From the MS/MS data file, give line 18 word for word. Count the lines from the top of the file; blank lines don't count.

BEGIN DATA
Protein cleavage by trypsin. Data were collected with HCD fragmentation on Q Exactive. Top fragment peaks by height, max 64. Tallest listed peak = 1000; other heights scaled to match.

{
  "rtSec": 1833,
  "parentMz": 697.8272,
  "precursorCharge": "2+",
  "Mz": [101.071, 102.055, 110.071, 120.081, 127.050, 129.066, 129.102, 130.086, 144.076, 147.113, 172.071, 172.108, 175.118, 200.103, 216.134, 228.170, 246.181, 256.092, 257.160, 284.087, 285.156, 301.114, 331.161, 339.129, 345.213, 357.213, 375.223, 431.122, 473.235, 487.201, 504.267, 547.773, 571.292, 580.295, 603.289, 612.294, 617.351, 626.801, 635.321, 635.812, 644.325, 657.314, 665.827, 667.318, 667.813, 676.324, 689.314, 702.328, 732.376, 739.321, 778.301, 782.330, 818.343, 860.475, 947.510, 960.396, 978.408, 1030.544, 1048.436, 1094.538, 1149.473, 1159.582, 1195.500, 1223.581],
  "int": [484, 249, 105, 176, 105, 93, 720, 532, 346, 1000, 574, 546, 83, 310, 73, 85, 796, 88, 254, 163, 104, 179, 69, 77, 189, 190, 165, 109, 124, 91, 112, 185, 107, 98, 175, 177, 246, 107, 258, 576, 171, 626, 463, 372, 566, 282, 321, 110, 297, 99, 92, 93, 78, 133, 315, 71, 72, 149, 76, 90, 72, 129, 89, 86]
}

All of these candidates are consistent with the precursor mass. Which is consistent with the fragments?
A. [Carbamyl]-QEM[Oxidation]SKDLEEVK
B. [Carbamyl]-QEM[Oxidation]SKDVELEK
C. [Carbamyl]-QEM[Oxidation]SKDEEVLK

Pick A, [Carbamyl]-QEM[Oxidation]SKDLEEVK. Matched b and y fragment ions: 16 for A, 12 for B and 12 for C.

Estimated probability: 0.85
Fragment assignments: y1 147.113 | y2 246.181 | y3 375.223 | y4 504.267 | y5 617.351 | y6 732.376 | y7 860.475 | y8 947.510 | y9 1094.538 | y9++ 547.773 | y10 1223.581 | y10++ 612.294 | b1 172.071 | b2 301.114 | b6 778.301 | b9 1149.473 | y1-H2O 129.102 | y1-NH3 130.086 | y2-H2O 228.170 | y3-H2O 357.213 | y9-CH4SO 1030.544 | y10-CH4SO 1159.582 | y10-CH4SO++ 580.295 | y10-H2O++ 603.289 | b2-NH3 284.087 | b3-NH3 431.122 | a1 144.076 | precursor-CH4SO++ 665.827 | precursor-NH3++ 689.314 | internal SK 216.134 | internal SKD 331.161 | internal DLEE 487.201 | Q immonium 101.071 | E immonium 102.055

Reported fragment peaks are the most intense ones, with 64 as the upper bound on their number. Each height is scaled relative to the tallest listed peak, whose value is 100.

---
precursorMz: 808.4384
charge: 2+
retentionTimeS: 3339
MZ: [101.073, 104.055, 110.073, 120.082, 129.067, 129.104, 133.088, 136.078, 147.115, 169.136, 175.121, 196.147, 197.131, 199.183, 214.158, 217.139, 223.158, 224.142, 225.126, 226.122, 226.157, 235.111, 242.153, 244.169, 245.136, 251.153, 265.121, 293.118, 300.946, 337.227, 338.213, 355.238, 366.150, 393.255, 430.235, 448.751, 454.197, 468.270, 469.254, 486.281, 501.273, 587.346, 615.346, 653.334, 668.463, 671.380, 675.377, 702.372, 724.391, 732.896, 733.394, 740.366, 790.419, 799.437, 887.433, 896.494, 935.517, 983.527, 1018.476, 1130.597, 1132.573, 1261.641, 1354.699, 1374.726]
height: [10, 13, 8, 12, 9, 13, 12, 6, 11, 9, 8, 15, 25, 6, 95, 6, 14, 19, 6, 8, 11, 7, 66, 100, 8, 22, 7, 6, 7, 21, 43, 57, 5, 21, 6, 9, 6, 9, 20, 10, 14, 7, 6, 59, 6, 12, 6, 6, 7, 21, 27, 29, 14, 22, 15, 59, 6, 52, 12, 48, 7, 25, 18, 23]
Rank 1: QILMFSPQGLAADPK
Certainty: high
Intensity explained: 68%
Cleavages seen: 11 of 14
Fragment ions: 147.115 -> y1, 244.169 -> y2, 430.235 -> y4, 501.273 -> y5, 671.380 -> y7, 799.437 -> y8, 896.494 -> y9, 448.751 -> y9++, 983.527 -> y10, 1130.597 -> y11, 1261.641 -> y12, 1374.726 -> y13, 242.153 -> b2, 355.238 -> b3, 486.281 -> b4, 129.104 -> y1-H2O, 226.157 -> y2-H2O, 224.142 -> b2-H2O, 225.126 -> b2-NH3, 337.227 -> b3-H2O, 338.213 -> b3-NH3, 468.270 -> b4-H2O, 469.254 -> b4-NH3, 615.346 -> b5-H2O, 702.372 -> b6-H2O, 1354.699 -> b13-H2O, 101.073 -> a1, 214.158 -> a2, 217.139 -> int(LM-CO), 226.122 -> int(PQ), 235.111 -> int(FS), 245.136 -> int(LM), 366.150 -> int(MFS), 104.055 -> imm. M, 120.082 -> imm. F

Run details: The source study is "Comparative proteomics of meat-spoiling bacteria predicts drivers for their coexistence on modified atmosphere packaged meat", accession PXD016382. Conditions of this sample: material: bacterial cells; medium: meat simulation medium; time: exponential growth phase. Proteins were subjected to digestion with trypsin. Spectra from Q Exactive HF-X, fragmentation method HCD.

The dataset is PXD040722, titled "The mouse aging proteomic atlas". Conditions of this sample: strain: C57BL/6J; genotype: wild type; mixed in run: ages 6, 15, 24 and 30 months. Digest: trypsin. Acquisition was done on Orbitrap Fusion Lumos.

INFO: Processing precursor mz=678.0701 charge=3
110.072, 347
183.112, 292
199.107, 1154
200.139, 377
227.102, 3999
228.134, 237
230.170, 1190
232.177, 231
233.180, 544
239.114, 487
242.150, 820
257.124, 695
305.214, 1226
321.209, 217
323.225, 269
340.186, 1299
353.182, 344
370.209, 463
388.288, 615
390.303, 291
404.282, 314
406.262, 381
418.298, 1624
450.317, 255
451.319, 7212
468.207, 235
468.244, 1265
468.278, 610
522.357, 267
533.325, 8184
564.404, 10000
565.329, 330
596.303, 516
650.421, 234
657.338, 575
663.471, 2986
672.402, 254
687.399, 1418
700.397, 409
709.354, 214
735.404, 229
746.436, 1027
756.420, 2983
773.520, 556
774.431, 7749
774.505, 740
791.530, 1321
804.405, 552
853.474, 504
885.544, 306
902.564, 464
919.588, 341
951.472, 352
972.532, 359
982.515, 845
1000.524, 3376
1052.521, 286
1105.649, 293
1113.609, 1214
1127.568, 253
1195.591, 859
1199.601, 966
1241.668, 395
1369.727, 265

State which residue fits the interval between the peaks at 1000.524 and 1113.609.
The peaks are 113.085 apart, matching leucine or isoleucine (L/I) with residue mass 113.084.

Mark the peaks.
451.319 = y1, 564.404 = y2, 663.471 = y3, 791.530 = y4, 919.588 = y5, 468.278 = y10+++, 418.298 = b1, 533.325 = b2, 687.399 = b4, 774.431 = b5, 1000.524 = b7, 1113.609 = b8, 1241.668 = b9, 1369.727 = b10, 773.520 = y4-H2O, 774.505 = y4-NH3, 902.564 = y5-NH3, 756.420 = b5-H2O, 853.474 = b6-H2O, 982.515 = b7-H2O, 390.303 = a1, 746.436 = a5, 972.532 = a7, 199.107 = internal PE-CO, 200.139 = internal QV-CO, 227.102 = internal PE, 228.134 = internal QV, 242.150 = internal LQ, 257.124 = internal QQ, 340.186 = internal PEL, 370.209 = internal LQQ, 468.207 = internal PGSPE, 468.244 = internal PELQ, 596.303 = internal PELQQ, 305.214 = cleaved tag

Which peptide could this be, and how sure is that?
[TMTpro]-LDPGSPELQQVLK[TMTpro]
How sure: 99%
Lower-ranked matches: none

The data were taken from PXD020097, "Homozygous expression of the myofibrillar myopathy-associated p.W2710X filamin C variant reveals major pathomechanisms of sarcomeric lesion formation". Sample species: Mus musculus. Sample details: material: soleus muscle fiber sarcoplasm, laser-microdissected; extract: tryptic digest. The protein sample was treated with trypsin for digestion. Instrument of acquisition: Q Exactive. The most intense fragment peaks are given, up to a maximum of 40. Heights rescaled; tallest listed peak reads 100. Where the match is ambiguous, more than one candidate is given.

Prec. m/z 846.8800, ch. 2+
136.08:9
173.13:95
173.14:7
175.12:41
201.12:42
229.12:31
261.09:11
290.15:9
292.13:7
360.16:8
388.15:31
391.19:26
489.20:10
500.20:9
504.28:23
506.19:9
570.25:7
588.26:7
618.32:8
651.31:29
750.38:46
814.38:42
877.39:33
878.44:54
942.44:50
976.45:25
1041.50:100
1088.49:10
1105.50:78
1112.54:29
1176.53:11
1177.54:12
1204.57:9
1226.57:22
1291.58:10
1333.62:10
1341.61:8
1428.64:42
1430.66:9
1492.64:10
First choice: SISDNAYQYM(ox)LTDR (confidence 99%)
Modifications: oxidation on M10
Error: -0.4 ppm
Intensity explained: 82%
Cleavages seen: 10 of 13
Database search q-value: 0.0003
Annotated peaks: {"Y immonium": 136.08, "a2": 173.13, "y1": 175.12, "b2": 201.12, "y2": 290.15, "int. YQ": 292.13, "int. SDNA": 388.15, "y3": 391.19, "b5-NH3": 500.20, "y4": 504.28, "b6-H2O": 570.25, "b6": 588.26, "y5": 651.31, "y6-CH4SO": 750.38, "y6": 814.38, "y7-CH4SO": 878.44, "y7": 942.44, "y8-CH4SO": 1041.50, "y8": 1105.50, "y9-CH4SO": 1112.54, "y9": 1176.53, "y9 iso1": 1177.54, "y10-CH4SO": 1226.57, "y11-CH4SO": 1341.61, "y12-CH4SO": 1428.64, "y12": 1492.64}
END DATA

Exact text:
precursorMz: 808.4384